Grafton Street

Grafton Street in Dublin today is a chic, bustling  shopping lane. In the time of James Joyce, it was, as Don Gifford describes, “a street of…fashionable shops” (54). Apparently, it has sustained its air of lively, happening nowness over the century and continues to be an energetic place to stroll. And stroll do the many characters in Dubliners. Grafton Street pops up five times in the book: twice each in “After the Race” and “Two Gallants,” and once in “Grace.”

Woman walking with dog on leash past Sibley & Co., stationers, Grafton Street. photograph from the digitized Clarke Photographic Collection at National Library Ireland. Published 1897-1904?
Woman walking with dog on leash past Sibley & Co., stationers, Grafton Street. Photograph from the digitized Clarke Photographic Collection at National Library Ireland. Photo created 1897-1904?

In “After the Race,” Grafton Street is the setting of much energy and society. The references to the street work to reify the “rapid motion through space” (44) that characterizes the story’s mood. First, it’s mentioned as a place in the distance, an exit direction for the car after Jimmy and Villona disembark and begin walking towards Jimmy’s father’s house:

“The car steered out slowly for Grafton Street while the two young men pushed their way through the knot of gazers” (45).

After the young men change clothes, they go back out into the busy Dublin evening and eventually meet their friends Segouin and Riviere, from the car, and run into Riviere’s friend Farley, a portly American:

“At the corner of Grafton Street a short fat man was putting two handsome ladies on a car in charge of another fat man. The car drove off and the short fat man caught sight of the party” (47).

Now a party of five, the young men eventually leave the bustle of the city center and head out to make their own bustle in private on Farley’s yacht, which is waiting in Kingstown Harbour.

Grafton Street has a completely different feel to it in “Two Gallants.” While still a crowded and vibrant locale, it’s in strong opposition to what Lenehan feels as he traverses its length from Stephen’s Green to College Green after which he continues  north all the way to Rutland Square:

“He walked listlessly round Stephen’s Green and then down Grafton Street. Though his eyes took note of many elements of the crowd through which he passed they did so morosely. He found trivial all that was meant to charm him and did not answer the glances which invited him to be bold. He knew that he would have to speak a great deal, to invent and to amuse, and his brain and throat were too dry for such a task” (56).

After wandering, eating peas, and stopping to talk to some friends he has encountered, he finds Grafton Street again:

“He left his friends at a quarter to ten and went up George’s Street. He turned to the left at the City Markets and walked on into Grafton Street. The crowd of girls and young men had thinned and on his way up the street he heard many groups and couples bidding one another good-night” (58).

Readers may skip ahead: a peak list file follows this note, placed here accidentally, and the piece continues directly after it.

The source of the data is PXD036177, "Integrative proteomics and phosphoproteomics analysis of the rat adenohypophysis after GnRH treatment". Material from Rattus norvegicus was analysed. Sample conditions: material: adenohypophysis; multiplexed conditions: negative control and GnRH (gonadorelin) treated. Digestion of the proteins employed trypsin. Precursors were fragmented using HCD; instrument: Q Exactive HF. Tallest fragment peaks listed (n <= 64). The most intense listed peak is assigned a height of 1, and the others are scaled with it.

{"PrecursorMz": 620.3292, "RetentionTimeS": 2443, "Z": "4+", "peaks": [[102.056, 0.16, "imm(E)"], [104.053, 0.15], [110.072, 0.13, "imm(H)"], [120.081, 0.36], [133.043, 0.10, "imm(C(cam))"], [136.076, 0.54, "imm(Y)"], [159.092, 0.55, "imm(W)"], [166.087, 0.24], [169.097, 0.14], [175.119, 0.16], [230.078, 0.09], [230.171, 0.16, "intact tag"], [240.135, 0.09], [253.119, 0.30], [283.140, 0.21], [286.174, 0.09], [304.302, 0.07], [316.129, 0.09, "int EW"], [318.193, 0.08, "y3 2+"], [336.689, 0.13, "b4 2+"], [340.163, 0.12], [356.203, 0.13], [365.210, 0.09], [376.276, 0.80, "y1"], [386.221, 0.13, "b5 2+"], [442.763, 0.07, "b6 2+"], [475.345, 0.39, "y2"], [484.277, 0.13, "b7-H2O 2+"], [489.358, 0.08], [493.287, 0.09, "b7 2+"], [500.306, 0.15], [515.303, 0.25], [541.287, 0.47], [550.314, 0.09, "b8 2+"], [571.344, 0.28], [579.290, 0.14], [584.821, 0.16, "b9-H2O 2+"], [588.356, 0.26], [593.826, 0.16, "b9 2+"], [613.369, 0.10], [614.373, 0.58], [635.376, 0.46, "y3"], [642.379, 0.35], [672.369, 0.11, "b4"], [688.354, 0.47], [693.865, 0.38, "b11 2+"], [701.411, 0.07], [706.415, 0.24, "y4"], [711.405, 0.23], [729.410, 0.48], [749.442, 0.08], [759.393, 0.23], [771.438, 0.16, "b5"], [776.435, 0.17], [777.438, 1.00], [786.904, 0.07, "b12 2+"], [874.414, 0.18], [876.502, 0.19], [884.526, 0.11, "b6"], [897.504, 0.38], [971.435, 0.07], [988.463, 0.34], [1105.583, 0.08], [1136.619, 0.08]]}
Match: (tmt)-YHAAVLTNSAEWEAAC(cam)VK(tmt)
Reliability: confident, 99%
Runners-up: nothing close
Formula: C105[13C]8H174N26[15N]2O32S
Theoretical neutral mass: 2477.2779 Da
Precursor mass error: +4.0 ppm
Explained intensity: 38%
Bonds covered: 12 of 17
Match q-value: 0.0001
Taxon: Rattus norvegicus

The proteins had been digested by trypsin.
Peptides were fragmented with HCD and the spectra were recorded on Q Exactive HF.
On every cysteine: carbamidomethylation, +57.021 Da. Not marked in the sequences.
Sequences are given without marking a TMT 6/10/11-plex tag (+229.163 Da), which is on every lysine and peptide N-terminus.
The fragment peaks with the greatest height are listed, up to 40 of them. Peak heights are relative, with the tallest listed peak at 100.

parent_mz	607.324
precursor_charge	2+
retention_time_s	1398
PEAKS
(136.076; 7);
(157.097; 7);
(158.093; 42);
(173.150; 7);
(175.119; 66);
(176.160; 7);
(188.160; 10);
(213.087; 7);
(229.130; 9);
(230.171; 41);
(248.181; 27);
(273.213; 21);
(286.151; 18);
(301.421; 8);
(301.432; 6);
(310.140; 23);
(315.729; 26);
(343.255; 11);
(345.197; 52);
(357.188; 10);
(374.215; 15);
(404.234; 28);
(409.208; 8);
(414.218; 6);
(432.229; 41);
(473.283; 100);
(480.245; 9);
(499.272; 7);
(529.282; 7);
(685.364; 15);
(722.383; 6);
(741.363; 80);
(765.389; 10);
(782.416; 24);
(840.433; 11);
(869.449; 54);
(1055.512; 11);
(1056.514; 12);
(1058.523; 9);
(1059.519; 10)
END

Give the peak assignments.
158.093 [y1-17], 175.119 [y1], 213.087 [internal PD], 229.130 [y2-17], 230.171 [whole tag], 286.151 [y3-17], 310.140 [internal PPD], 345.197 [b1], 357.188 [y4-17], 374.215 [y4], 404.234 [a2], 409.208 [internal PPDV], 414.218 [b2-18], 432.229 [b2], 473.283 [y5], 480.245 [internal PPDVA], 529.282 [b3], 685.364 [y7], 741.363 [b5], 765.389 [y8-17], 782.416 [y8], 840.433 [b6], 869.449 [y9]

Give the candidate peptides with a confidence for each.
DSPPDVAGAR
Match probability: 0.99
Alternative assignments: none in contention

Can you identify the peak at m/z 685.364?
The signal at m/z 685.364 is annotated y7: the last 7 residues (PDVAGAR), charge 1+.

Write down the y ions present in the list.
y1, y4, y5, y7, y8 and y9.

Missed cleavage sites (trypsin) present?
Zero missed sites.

It is once the action around him begins to die down that Lenehan begins to perk up, going so far as to “set off briskly,…hurrying for fear Corley should return too soon” (59). Once he arrives at the meeting spot, “[h]is mind became active again.”

Man and woman standing outside Sibley’s Stationery Shop, Grafton Street. Photograph from digitized Clarke Photographic Collection at National Library Ireland. Photo created 1897-1904?

If the reference to Grafton Street parallels the mood of “After the Race” and juxtaposes that of “Two Gallants,” it does something much more complex in “Grace.” In this story, Grafton Street is the location of the bar in which Mr. Kernan has his accident. It is this accident that sets in motion the events of the story. Once he is found, blood tricking from his mouth, at the foot of the stairs to the bar’s lavatory, he is carried up and laid on the floor of the bar. His friend Mr. Power comes to his aide and takes him outside:

“When they came out into Grafton Street, Mr. Power whistled for an outsider” (153).

The horse-drawn outsider finally delivers the two men to Mr. Kernan’s home in the Glasnevin Road, which isn’t exactly one road but a path by which one would get to the northwestern suburb. Mr. Kernan apparently lives somewhere along this path. The two locations are quite different of course. One is a central artery of the city, bursting with youth, money, and vitality; the other is a peripheral vein, quietly pulsing with family, beef-tea, and familiar “personal odour” (156). For Mr. Kernan, one is a dangerous place to be and the other a safe and nurturing place to be. Ironically, the public life story uses one of the most populous places in Dublin as a space that its main character cannot safely or successfully occupy.

Author: Jasmine Mulliken

Jasmine Mulliken is Digital Production Associate at Stanford University Press. Prior to that she spent five years as Visiting Assistant Professor of English at Oklahoma State University. She has a PhD from the University of Texas at Austin and specializes in 20th-Century British Literature, Digital Humanities, and Digital Literacies.